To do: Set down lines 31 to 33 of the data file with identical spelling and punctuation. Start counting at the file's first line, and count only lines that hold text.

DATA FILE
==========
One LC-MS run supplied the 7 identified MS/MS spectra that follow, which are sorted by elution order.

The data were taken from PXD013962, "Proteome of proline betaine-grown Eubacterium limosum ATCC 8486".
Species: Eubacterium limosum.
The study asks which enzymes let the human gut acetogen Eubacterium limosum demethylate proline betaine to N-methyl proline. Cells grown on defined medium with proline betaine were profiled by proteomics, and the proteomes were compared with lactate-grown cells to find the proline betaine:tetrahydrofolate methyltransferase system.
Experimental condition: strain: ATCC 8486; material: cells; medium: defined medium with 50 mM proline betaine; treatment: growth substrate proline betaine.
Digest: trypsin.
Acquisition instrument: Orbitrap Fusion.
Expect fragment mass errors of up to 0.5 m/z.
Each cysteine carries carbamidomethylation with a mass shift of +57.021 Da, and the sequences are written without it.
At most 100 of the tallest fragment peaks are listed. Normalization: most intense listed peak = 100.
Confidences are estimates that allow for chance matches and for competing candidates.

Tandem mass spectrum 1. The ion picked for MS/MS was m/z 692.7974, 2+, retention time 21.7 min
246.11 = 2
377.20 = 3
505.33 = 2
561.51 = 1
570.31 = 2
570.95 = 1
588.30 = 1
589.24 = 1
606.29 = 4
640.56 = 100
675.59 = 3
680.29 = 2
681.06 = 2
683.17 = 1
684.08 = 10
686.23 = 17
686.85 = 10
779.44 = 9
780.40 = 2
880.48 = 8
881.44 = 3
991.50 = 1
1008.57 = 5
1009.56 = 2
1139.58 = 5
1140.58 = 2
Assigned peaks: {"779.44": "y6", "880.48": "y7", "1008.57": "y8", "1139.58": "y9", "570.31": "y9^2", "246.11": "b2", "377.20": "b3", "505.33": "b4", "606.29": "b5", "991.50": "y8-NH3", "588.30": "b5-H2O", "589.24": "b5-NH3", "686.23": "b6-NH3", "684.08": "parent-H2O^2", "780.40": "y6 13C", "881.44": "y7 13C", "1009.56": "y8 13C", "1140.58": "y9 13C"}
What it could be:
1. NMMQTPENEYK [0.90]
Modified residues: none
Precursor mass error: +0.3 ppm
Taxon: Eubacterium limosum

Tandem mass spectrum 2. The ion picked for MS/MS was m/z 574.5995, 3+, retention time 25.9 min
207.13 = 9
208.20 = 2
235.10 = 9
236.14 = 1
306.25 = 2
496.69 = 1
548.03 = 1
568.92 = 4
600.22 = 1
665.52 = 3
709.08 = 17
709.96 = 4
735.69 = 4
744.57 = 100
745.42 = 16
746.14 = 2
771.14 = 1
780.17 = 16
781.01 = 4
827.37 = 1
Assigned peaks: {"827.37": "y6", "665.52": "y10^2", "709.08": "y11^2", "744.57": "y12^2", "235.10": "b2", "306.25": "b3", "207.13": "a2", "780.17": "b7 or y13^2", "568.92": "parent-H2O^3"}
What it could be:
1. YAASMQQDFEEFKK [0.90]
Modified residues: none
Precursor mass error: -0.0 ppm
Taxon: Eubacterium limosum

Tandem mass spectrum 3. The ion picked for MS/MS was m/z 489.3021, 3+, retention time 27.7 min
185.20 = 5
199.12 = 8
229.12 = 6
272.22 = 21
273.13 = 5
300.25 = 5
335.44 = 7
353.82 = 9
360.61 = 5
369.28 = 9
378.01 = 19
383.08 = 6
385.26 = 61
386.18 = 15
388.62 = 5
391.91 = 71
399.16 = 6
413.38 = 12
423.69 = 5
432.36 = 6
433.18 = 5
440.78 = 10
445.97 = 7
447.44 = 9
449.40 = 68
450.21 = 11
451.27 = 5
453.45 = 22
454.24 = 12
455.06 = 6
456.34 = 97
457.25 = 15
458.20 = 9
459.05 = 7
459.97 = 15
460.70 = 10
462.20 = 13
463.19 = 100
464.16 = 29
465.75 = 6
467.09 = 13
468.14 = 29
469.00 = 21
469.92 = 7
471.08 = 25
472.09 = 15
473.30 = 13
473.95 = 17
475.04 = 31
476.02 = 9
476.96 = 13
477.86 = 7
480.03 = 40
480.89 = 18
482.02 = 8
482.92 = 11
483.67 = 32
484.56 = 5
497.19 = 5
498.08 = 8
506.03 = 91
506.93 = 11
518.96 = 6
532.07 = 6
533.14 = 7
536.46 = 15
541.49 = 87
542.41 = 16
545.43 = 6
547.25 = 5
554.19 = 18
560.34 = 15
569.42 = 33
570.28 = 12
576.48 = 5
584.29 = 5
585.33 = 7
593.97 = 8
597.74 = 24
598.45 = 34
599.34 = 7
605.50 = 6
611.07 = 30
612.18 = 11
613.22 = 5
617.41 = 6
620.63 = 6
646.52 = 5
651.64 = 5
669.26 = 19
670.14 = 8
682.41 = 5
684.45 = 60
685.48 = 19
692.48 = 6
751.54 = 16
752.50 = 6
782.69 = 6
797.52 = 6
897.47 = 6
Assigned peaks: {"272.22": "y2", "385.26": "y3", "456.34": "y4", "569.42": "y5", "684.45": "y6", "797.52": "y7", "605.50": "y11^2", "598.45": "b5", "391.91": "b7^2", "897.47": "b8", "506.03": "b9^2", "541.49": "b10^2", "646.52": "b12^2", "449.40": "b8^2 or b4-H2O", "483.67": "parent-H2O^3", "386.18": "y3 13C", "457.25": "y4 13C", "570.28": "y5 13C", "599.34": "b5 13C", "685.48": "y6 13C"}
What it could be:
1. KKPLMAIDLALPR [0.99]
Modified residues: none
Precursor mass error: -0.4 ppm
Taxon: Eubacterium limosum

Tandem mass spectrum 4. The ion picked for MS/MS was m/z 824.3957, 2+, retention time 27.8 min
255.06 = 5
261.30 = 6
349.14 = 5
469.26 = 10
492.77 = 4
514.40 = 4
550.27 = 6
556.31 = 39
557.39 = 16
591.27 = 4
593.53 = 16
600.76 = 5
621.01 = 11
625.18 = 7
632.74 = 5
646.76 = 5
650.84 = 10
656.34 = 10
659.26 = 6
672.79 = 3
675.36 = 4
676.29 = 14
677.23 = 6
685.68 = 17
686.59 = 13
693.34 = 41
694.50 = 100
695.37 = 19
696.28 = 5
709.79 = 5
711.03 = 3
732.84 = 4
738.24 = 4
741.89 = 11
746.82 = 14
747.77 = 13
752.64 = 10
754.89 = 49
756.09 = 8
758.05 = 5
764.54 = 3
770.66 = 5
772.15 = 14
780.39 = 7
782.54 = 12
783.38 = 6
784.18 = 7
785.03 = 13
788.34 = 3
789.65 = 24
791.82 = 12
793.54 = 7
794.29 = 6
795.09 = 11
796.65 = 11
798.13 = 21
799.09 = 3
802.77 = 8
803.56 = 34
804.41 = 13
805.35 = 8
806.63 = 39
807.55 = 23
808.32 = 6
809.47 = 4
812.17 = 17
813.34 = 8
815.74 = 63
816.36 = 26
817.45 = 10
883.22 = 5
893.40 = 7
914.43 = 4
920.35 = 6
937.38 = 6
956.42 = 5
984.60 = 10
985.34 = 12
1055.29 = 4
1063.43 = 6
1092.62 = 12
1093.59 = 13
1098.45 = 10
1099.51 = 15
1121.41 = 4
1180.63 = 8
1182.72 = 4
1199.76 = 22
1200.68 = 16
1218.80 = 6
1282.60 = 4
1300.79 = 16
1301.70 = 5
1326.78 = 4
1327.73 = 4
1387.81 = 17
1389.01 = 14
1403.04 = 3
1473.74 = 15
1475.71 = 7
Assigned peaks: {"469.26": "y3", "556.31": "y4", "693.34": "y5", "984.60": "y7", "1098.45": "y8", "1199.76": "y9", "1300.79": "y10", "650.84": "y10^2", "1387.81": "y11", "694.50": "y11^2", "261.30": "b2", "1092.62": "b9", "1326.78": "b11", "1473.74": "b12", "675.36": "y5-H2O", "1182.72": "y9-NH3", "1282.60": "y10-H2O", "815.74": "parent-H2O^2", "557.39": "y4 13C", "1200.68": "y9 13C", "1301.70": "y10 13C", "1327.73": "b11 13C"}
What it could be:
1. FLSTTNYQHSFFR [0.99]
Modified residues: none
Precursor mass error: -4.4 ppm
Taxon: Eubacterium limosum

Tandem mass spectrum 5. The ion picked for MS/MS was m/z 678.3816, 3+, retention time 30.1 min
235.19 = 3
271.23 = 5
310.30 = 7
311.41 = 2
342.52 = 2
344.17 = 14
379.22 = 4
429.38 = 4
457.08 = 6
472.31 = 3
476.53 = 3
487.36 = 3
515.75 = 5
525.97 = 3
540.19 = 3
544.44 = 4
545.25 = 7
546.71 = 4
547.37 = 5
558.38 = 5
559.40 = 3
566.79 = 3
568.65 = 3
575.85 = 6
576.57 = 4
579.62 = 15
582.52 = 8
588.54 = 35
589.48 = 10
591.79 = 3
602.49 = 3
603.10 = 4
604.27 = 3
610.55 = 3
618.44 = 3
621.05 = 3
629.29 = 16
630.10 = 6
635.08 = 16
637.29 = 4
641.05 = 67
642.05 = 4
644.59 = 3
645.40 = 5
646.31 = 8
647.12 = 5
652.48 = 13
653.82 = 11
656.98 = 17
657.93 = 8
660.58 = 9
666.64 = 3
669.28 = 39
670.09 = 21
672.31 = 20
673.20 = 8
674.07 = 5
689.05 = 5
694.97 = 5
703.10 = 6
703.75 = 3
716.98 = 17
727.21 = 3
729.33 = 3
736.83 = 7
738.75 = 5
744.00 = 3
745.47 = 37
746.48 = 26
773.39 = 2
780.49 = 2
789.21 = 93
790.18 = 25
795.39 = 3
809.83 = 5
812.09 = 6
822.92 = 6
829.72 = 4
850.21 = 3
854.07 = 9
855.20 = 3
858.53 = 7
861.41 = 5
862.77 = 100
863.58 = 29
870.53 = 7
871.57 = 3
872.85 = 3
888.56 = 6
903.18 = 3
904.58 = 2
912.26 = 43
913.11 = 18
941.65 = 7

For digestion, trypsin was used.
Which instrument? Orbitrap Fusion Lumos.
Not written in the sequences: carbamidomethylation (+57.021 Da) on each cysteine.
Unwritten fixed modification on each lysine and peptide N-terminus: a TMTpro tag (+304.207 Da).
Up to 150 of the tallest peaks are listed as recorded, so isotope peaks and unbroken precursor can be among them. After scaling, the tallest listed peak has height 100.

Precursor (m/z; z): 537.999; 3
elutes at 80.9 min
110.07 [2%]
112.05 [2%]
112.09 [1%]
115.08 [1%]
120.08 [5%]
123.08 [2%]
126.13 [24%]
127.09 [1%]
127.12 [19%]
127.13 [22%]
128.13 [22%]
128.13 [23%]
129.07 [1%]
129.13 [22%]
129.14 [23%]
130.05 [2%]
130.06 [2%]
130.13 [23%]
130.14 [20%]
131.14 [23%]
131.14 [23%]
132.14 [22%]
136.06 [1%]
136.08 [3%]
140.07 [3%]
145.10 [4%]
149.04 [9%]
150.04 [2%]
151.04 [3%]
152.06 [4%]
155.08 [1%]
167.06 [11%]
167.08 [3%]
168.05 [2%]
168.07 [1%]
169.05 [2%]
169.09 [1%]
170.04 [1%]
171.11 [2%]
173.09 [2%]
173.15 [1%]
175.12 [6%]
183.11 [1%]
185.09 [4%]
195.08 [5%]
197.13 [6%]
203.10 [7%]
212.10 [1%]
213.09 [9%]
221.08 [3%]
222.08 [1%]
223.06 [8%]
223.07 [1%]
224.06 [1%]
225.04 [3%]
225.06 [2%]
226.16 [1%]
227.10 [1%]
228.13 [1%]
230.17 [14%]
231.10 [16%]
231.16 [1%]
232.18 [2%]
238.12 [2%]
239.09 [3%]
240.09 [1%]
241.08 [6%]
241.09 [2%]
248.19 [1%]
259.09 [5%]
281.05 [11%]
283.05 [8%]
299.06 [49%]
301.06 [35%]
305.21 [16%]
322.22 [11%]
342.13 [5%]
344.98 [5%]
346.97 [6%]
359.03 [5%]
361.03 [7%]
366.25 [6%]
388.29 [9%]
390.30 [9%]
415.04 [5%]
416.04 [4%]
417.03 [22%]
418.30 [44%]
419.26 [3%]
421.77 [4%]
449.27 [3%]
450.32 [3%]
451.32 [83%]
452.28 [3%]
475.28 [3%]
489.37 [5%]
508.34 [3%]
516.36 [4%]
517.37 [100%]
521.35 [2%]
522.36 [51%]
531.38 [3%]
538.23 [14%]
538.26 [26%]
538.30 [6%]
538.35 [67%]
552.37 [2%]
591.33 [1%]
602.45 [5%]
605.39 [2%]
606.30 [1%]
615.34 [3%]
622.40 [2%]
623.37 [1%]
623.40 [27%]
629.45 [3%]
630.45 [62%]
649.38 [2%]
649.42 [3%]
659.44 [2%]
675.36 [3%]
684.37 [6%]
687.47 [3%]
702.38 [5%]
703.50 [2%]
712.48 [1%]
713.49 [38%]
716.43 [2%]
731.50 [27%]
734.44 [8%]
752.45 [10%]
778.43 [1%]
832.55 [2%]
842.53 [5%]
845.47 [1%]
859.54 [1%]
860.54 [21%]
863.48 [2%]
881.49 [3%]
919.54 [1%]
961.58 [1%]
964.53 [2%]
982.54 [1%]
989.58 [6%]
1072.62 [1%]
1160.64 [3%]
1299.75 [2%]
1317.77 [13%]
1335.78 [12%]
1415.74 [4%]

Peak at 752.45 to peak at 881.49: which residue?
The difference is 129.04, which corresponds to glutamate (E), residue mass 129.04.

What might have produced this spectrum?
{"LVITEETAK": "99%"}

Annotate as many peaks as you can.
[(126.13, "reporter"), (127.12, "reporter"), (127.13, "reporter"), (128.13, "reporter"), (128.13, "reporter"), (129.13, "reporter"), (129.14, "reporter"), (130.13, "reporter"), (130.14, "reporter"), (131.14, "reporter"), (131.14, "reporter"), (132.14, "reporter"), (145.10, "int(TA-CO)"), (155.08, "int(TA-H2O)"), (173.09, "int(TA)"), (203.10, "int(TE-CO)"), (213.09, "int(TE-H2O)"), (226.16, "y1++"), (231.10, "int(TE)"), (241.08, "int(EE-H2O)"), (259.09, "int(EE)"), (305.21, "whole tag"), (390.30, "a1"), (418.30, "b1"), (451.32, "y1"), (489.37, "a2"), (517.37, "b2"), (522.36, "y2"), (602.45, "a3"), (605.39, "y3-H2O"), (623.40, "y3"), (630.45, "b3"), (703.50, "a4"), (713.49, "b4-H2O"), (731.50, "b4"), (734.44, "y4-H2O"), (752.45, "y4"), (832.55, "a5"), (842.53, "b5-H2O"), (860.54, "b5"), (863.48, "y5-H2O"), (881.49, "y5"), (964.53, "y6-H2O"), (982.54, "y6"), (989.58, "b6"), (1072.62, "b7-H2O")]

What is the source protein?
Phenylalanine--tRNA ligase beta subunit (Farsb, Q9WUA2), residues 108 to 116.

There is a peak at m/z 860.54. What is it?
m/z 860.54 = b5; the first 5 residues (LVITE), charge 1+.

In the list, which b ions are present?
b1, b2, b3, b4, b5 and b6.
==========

780.40 = 2
880.48 = 8
881.44 = 3